What are the benefits vs. risks?
- CT perfusion is a useful technique for measuring perfusion in the brain. Measuring perfusion may be important for treating stroke, other blood vessel diseases of the brain and brain tumors.
- CT scanning is painless, noninvasive, and accurate.
- A major advantage of CT is its ability to image bone, soft tissue, and blood vessels all at the same time.
- Unlike conventional x-rays, CT scanning provides very detailed images of many types of tissue as well as the lungs, bones, and blood vessels.
- CT exams are fast and simple. In emergency cases, they can reveal internal injuries and bleeding quickly enough to help save lives.
- CT has been shown to be a cost-effective imaging tool for a wide range of clinical problems.
- CT can be performed if you have an implanted medical device of any kind.
- A diagnosis determined by CT scanning may eliminate the need for exploratory surgery and surgical biopsy.
- No radiation remains in a patient's body after a CT exam.
- The x-rays used for CT scanning should have no immediate side effects.
- There is always a slight chance of cancer from excessive exposure to radiation. However, the benefit of an accurate diagnosis far outweighs the risk involved with CT scanning.
- The effective radiation dose for this procedure varies. See the Safety page for more information about radiation dose.
- Every effort is made to use the lowest radiation dose possible, while not sacrificing the quality of the CT images necessary to effectively diagnose a disease process. Nearly all CT scanners now have special computer programs that help to increase image quality at lower radiation doses.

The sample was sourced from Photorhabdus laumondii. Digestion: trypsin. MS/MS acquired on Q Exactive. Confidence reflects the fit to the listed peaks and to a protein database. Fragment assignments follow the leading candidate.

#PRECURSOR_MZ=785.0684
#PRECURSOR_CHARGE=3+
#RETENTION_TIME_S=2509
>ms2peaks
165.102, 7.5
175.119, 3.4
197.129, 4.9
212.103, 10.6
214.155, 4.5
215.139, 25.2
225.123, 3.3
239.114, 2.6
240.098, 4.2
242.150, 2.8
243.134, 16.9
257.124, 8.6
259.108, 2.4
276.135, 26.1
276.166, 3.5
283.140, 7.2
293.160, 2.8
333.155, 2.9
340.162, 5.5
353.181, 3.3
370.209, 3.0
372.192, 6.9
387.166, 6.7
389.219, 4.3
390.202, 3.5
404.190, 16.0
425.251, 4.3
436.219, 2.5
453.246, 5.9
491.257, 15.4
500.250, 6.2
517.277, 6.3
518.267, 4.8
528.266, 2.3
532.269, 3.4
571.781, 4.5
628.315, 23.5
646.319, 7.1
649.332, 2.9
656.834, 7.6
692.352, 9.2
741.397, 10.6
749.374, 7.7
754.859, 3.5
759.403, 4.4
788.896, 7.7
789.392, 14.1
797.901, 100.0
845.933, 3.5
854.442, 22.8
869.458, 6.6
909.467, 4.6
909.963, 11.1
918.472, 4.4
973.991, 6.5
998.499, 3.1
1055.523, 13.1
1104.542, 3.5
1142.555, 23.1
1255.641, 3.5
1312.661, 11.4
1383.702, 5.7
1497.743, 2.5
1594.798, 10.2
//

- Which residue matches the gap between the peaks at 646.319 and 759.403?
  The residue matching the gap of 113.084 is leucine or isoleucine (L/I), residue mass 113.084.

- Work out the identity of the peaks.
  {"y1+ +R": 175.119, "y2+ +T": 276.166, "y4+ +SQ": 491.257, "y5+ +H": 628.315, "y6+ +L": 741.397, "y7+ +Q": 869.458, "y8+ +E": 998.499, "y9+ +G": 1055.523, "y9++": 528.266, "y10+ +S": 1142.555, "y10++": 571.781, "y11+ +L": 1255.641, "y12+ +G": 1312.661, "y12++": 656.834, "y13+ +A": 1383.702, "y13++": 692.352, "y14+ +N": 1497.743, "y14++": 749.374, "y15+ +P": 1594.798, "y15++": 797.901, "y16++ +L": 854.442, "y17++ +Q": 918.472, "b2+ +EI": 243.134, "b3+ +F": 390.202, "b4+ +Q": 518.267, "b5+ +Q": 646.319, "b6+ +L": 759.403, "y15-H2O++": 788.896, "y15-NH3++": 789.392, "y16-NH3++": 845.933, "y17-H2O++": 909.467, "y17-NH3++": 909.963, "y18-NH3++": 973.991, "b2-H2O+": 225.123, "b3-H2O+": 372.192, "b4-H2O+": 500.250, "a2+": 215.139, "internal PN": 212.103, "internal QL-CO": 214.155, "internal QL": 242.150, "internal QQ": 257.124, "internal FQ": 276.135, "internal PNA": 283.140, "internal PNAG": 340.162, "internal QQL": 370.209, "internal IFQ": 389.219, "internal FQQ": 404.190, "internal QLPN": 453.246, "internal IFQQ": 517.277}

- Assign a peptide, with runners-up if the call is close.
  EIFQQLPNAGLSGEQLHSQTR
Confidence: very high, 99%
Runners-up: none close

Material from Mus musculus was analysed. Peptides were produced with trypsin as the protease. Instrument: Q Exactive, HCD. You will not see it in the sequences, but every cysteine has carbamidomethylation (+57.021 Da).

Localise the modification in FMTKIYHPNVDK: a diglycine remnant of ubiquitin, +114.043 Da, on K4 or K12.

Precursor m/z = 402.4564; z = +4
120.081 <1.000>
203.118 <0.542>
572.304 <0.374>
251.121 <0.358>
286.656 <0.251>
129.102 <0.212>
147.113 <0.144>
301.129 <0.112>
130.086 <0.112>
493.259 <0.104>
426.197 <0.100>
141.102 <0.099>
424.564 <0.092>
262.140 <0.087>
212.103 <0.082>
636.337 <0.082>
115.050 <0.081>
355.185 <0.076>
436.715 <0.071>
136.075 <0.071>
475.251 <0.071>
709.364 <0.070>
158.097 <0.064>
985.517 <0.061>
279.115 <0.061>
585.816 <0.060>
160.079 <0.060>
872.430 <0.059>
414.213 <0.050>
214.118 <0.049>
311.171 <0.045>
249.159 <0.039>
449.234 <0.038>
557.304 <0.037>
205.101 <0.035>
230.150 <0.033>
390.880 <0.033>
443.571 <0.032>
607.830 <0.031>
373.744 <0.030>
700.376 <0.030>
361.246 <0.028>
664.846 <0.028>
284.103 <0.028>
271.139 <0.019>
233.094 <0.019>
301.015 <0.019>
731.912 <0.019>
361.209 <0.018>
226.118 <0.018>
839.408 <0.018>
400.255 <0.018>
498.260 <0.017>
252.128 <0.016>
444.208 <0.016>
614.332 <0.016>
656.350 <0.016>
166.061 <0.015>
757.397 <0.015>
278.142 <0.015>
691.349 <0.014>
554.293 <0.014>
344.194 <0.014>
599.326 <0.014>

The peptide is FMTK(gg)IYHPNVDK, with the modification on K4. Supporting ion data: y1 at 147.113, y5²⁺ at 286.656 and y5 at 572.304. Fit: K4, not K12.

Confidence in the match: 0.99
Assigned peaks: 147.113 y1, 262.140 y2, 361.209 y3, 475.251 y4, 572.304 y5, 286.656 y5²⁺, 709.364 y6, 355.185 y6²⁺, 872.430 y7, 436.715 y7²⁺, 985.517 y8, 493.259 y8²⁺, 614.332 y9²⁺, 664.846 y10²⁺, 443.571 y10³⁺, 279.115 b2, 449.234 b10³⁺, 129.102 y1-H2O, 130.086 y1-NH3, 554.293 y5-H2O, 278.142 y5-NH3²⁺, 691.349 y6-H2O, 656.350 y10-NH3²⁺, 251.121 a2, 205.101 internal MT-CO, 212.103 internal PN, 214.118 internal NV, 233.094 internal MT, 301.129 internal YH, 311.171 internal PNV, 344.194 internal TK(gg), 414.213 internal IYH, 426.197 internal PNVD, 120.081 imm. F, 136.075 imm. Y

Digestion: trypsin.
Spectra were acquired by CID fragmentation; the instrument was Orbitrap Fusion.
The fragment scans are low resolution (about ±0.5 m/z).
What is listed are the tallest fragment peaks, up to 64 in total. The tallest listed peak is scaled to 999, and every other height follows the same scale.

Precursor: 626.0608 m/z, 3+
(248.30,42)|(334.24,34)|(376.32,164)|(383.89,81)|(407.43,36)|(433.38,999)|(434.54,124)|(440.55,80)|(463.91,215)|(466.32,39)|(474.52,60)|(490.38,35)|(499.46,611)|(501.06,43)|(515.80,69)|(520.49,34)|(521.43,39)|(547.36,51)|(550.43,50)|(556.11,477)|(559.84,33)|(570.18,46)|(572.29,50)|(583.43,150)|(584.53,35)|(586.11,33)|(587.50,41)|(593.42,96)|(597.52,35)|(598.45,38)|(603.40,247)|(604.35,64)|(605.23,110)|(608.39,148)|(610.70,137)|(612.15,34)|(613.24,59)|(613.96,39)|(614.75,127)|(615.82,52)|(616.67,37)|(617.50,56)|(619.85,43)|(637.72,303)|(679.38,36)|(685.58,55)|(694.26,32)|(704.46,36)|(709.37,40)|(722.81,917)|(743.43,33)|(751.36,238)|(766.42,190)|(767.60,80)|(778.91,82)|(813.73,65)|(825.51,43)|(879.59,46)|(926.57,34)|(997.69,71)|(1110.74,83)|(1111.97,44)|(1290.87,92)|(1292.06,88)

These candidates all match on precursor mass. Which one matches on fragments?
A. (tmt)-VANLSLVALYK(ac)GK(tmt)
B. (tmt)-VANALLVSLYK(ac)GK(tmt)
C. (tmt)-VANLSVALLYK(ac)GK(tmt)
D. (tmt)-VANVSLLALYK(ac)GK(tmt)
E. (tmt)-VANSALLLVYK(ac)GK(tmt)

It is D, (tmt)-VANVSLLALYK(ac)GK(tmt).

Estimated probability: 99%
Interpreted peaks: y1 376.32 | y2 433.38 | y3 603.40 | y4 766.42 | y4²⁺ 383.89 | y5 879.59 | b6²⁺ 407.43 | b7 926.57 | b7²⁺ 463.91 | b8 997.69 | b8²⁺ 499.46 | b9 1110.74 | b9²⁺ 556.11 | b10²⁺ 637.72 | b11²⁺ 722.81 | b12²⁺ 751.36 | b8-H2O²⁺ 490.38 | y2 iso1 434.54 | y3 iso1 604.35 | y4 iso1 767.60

- Women should always tell their doctor and x-ray or CT technologist if there is any chance they are pregnant. See the Safety in X-ray, Interventional Radiology and Nuclear Medicine Procedures page for more information about pregnancy and x-rays.
- CT scanning is, in general, not recommended for pregnant women unless medically necessary because of potential risk to the baby. This risk is, however, minimal with head CT scanning, as the x-ray beam is confined to the head, far away from the abdominal cavity where the baby lies.
- Nursing mothers should wait for 24 hours after contrast material injection before resuming breastfeeding.
- The risk of serious allergic reaction to contrast materials that contain iodine is extremely rare. Radiology departments are well-equipped to deal with any allergic reaction.
What are the limitations of CT Perfusion of the Head?
A person who is very large may not fit into the opening of a conventional CT scanner. Or, they may be over the weight limit—usually 450 pounds—for the moving table.
This page was reviewed on January, 28, 2020